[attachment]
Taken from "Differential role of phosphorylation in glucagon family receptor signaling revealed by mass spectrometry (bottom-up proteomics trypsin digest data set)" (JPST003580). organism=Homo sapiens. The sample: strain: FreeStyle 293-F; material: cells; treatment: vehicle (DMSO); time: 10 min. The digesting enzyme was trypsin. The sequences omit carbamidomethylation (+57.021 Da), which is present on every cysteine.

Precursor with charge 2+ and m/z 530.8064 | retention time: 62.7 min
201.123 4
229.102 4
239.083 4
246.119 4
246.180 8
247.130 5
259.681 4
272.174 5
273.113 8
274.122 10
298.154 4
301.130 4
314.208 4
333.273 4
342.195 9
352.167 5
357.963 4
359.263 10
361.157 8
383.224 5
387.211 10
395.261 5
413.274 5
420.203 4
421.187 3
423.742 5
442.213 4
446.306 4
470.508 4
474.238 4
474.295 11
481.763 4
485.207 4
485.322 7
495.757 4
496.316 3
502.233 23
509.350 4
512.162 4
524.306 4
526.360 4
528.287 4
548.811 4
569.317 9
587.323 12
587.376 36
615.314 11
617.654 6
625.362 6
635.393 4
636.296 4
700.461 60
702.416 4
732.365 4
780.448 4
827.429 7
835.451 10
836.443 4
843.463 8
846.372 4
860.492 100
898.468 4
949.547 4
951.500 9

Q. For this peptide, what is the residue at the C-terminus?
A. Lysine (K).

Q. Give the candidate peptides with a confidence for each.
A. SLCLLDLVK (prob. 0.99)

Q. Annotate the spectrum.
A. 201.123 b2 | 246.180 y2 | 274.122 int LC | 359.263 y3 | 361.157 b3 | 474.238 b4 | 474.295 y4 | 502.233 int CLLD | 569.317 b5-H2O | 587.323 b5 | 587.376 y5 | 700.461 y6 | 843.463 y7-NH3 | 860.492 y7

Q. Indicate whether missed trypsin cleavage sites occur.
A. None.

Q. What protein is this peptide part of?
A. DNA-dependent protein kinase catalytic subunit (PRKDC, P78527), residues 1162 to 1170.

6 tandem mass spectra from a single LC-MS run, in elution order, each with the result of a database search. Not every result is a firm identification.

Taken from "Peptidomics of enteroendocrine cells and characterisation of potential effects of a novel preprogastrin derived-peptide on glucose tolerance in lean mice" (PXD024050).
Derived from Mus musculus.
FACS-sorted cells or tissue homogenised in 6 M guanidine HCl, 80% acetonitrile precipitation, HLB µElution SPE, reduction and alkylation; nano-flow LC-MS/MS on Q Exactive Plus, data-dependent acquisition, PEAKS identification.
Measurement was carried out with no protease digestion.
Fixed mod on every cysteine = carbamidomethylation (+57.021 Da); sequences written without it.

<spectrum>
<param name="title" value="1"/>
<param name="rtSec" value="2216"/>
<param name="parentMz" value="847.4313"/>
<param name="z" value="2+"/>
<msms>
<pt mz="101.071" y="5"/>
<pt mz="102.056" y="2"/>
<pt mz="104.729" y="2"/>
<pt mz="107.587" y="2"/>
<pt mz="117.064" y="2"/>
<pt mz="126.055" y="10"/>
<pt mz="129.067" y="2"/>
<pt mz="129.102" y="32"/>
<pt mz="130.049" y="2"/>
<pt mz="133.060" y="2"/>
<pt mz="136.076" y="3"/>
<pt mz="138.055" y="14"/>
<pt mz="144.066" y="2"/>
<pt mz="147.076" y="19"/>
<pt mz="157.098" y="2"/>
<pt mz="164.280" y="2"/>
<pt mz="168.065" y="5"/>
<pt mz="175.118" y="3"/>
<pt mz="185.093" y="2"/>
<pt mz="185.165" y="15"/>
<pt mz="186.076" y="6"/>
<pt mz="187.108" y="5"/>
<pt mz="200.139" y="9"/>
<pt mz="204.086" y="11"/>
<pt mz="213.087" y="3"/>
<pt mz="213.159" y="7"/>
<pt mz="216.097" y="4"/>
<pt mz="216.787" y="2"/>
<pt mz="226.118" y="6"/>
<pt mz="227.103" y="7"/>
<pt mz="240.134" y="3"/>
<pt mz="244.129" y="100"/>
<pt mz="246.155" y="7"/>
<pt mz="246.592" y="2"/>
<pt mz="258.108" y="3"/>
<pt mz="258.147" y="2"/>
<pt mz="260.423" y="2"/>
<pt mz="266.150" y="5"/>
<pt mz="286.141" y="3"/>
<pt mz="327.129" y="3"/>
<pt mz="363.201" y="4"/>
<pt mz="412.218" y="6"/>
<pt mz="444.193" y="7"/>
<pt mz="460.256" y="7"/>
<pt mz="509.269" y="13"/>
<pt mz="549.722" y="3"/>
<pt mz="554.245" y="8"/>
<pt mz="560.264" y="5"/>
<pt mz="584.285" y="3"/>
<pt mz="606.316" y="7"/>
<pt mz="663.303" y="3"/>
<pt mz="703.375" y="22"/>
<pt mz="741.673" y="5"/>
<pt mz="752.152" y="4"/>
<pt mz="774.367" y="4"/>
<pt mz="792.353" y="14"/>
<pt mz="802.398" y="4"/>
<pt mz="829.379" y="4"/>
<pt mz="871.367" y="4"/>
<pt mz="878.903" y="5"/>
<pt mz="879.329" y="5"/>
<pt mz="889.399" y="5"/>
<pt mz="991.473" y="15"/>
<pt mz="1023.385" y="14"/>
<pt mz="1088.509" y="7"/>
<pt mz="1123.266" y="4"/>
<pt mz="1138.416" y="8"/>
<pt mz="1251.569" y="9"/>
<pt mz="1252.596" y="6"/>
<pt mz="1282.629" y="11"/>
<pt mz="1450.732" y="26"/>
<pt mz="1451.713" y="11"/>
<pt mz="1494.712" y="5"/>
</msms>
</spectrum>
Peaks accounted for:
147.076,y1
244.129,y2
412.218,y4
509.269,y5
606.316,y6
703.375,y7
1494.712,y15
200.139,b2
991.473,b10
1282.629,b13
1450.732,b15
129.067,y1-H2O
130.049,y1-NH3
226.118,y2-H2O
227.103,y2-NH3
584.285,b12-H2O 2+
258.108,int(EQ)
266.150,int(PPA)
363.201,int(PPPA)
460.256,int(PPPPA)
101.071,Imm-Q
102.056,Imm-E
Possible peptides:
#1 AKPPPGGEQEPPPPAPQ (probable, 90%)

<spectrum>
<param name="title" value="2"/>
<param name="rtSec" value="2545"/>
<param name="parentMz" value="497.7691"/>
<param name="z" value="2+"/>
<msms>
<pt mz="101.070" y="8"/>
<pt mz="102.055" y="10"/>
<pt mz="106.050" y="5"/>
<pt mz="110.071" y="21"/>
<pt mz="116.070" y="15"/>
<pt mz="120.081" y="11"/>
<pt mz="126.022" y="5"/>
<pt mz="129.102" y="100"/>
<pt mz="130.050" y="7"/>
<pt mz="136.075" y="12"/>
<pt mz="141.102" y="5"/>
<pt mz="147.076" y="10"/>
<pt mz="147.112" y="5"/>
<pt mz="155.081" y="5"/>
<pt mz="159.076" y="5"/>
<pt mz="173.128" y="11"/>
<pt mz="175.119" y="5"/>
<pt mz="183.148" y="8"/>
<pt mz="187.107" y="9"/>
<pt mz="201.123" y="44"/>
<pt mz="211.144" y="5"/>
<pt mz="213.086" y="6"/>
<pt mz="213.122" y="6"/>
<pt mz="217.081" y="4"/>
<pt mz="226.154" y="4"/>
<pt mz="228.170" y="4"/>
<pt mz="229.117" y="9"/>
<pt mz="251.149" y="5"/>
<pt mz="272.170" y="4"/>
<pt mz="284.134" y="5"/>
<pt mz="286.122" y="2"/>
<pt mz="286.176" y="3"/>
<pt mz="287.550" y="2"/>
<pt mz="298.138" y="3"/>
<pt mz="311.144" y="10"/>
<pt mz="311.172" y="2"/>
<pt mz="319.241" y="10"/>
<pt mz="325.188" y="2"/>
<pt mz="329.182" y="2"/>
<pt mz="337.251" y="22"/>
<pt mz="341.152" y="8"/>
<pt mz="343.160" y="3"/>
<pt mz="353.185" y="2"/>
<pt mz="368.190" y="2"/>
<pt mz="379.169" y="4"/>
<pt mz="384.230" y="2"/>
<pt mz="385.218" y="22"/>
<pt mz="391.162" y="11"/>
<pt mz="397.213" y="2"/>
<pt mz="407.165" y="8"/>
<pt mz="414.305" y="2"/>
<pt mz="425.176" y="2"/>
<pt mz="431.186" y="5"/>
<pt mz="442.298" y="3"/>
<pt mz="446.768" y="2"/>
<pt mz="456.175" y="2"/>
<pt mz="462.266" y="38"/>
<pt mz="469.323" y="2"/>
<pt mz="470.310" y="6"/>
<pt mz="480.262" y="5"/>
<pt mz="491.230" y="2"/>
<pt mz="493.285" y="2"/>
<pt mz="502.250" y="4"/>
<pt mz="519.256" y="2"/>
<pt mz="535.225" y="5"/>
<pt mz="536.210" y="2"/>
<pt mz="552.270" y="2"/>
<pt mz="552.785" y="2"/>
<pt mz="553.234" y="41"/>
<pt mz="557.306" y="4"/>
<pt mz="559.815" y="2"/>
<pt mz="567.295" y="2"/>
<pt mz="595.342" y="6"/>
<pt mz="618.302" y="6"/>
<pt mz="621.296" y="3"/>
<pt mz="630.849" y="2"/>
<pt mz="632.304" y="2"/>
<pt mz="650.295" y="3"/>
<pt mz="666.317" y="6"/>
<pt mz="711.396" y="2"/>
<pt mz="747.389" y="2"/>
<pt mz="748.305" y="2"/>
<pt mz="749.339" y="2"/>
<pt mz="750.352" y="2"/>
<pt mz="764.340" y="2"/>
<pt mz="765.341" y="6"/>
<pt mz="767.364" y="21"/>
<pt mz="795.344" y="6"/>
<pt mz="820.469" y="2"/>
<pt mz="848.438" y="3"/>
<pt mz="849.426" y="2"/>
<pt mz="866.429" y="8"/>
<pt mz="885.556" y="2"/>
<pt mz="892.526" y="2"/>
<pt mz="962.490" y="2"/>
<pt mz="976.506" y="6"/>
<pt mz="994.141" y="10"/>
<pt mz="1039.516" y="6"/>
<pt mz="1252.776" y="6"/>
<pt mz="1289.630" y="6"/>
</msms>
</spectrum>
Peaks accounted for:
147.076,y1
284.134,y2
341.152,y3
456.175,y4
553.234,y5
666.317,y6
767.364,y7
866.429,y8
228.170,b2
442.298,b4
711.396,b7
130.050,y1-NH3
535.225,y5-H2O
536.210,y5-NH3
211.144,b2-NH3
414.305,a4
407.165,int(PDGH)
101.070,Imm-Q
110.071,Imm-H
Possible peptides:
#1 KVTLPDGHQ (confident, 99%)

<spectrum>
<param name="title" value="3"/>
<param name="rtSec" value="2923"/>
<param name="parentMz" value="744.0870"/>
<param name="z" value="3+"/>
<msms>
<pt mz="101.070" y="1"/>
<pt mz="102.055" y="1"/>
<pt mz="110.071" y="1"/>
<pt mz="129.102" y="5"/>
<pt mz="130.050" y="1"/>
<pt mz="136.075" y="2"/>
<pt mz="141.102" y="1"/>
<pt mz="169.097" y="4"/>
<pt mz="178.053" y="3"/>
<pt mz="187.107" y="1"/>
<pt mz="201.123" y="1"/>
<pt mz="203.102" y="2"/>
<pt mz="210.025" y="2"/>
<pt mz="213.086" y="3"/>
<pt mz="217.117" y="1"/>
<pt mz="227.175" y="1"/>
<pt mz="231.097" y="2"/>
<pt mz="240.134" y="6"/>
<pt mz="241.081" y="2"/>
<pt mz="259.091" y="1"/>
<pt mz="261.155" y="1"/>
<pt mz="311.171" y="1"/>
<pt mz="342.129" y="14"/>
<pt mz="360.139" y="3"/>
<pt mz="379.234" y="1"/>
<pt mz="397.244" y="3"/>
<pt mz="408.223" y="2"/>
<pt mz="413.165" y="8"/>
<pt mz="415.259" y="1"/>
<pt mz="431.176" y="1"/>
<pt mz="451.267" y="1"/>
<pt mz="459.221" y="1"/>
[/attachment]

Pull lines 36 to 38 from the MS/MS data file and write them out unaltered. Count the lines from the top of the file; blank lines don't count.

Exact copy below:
485.322 7
495.757 4
496.316 3